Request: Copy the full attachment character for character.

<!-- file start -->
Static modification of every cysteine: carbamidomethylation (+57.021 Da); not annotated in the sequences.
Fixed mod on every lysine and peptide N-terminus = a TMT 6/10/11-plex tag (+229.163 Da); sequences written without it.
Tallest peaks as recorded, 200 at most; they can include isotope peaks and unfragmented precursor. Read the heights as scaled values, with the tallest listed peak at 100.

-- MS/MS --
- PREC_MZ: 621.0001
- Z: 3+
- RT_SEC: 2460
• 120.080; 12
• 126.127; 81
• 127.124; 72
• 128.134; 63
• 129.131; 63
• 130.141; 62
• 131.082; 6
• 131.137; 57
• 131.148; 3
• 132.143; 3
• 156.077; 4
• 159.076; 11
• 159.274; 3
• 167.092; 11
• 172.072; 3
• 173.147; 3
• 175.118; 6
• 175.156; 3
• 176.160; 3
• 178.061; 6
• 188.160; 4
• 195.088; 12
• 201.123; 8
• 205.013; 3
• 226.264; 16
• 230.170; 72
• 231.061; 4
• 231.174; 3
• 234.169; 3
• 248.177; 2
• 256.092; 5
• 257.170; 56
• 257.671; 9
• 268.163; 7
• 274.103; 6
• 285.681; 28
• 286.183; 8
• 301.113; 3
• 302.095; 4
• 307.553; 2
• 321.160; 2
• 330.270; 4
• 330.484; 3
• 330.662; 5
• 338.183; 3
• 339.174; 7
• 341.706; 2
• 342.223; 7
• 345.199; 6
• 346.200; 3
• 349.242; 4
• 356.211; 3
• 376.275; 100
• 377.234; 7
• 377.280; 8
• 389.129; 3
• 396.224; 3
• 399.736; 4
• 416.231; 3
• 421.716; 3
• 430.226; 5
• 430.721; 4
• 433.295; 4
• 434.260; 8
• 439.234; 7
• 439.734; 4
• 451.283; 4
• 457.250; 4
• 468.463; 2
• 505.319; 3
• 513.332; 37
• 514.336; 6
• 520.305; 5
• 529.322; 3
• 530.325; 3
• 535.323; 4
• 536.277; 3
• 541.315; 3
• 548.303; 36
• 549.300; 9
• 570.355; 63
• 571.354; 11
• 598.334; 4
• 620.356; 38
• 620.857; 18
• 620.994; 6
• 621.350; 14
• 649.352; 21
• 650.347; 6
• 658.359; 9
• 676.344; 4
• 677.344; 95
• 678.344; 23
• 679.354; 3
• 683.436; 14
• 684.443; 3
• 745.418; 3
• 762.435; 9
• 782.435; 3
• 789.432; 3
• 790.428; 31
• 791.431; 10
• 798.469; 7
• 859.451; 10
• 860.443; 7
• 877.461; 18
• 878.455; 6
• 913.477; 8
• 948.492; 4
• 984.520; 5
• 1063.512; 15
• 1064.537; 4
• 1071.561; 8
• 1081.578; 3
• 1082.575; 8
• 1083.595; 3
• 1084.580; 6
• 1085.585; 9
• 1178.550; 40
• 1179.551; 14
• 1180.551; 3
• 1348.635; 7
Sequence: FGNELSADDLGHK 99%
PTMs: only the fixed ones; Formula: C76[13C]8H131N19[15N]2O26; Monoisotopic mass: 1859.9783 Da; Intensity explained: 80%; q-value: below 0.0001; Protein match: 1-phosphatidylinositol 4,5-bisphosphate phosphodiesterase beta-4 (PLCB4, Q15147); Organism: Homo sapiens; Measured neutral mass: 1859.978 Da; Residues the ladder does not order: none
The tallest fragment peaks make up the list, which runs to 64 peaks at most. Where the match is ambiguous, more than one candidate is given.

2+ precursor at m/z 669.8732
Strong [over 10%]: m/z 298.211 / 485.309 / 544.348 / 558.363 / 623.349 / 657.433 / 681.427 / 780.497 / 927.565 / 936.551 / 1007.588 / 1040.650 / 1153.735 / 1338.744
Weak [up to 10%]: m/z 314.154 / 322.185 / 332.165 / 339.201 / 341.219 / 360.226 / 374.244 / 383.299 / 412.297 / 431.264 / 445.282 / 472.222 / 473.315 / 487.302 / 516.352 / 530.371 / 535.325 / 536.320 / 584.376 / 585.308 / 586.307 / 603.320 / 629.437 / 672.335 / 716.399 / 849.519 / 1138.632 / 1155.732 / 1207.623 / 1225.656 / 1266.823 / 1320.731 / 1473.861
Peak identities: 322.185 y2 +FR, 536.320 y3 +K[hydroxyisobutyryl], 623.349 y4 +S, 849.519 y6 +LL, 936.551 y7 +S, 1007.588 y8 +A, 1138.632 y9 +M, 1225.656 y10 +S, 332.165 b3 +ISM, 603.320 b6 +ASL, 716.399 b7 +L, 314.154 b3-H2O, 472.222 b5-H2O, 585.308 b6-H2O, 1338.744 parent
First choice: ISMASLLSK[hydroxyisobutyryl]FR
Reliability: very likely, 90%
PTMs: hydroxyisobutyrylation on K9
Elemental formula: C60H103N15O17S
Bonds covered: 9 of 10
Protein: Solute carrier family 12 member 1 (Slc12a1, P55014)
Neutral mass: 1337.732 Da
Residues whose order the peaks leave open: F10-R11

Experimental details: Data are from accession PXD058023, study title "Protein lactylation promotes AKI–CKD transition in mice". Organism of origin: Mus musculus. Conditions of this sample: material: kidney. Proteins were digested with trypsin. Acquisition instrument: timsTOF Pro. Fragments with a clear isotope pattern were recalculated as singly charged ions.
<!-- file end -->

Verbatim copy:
Static modification of every cysteine: carbamidomethylation (+57.021 Da); not annotated in the sequences.
Fixed mod on every lysine and peptide N-terminus = a TMT 6/10/11-plex tag (+229.163 Da); sequences written without it.
Tallest peaks as recorded, 200 at most; they can include isotope peaks and unfragmented precursor. Read the heights as scaled values, with the tallest listed peak at 100.

-- MS/MS --
- PREC_MZ: 621.0001
- Z: 3+
- RT_SEC: 2460
• 120.080; 12
• 126.127; 81
• 127.124; 72
• 128.134; 63
• 129.131; 63
• 130.141; 62
• 131.082; 6
• 131.137; 57
• 131.148; 3
• 132.143; 3
• 156.077; 4
• 159.076; 11
• 159.274; 3
• 167.092; 11
• 172.072; 3
• 173.147; 3
• 175.118; 6
• 175.156; 3
• 176.160; 3
• 178.061; 6
• 188.160; 4
• 195.088; 12
• 201.123; 8
• 205.013; 3
• 226.264; 16
• 230.170; 72
• 231.061; 4
• 231.174; 3
• 234.169; 3
• 248.177; 2
• 256.092; 5
• 257.170; 56
• 257.671; 9
• 268.163; 7
• 274.103; 6
• 285.681; 28
• 286.183; 8
• 301.113; 3
• 302.095; 4
• 307.553; 2
• 321.160; 2
• 330.270; 4
• 330.484; 3
• 330.662; 5
• 338.183; 3
• 339.174; 7
• 341.706; 2
• 342.223; 7
• 345.199; 6
• 346.200; 3
• 349.242; 4
• 356.211; 3
• 376.275; 100
• 377.234; 7
• 377.280; 8
• 389.129; 3
• 396.224; 3
• 399.736; 4
• 416.231; 3
• 421.716; 3
• 430.226; 5
• 430.721; 4
• 433.295; 4
• 434.260; 8
• 439.234; 7
• 439.734; 4
• 451.283; 4
• 457.250; 4
• 468.463; 2
• 505.319; 3
• 513.332; 37
• 514.336; 6
• 520.305; 5
• 529.322; 3
• 530.325; 3
• 535.323; 4
• 536.277; 3
• 541.315; 3
• 548.303; 36
• 549.300; 9
• 570.355; 63
• 571.354; 11
• 598.334; 4
• 620.356; 38
• 620.857; 18
• 620.994; 6
• 621.350; 14
• 649.352; 21
• 650.347; 6
• 658.359; 9
• 676.344; 4
• 677.344; 95
• 678.344; 23
• 679.354; 3
• 683.436; 14
• 684.443; 3
• 745.418; 3
• 762.435; 9
• 782.435; 3
• 789.432; 3
• 790.428; 31
• 791.431; 10
• 798.469; 7
• 859.451; 10
• 860.443; 7
• 877.461; 18
• 878.455; 6
• 913.477; 8
• 948.492; 4
• 984.520; 5
• 1063.512; 15
• 1064.537; 4
• 1071.561; 8
• 1081.578; 3
• 1082.575; 8
• 1083.595; 3
• 1084.580; 6
• 1085.585; 9
• 1178.550; 40
• 1179.551; 14
• 1180.551; 3
• 1348.635; 7
Sequence: FGNELSADDLGHK 99%
PTMs: only the fixed ones; Formula: C76[13C]8H131N19[15N]2O26; Monoisotopic mass: 1859.9783 Da; Intensity explained: 80%; q-value: below 0.0001; Protein match: 1-phosphatidylinositol 4,5-bisphosphate phosphodiesterase beta-4 (PLCB4, Q15147); Organism: Homo sapiens; Measured neutral mass: 1859.978 Da; Residues the ladder does not order: none
The tallest fragment peaks make up the list, which runs to 64 peaks at most. Where the match is ambiguous, more than one candidate is given.

2+ precursor at m/z 669.8732
Strong [over 10%]: m/z 298.211 / 485.309 / 544.348 / 558.363 / 623.349 / 657.433 / 681.427 / 780.497 / 927.565 / 936.551 / 1007.588 / 1040.650 / 1153.735 / 1338.744
Weak [up to 10%]: m/z 314.154 / 322.185 / 332.165 / 339.201 / 341.219 / 360.226 / 374.244 / 383.299 / 412.297 / 431.264 / 445.282 / 472.222 / 473.315 / 487.302 / 516.352 / 530.371 / 535.325 / 536.320 / 584.376 / 585.308 / 586.307 / 603.320 / 629.437 / 672.335 / 716.399 / 849.519 / 1138.632 / 1155.732 / 1207.623 / 1225.656 / 1266.823 / 1320.731 / 1473.861
Peak identities: 322.185 y2 +FR, 536.320 y3 +K[hydroxyisobutyryl], 623.349 y4 +S, 849.519 y6 +LL, 936.551 y7 +S, 1007.588 y8 +A, 1138.632 y9 +M, 1225.656 y10 +S, 332.165 b3 +ISM, 603.320 b6 +ASL, 716.399 b7 +L, 314.154 b3-H2O, 472.222 b5-H2O, 585.308 b6-H2O, 1338.744 parent
First choice: ISMASLLSK[hydroxyisobutyryl]FR
Reliability: very likely, 90%
PTMs: hydroxyisobutyrylation on K9
Elemental formula: C60H103N15O17S
Bonds covered: 9 of 10
Protein: Solute carrier family 12 member 1 (Slc12a1, P55014)
Neutral mass: 1337.732 Da
Residues whose order the peaks leave open: F10-R11

Experimental details: Data are from accession PXD058023, study title "Protein lactylation promotes AKI–CKD transition in mice". Organism of origin: Mus musculus. Conditions of this sample: material: kidney. Proteins were digested with trypsin. Acquisition instrument: timsTOF Pro. Fragments with a clear isotope pattern were recalculated as singly charged ions.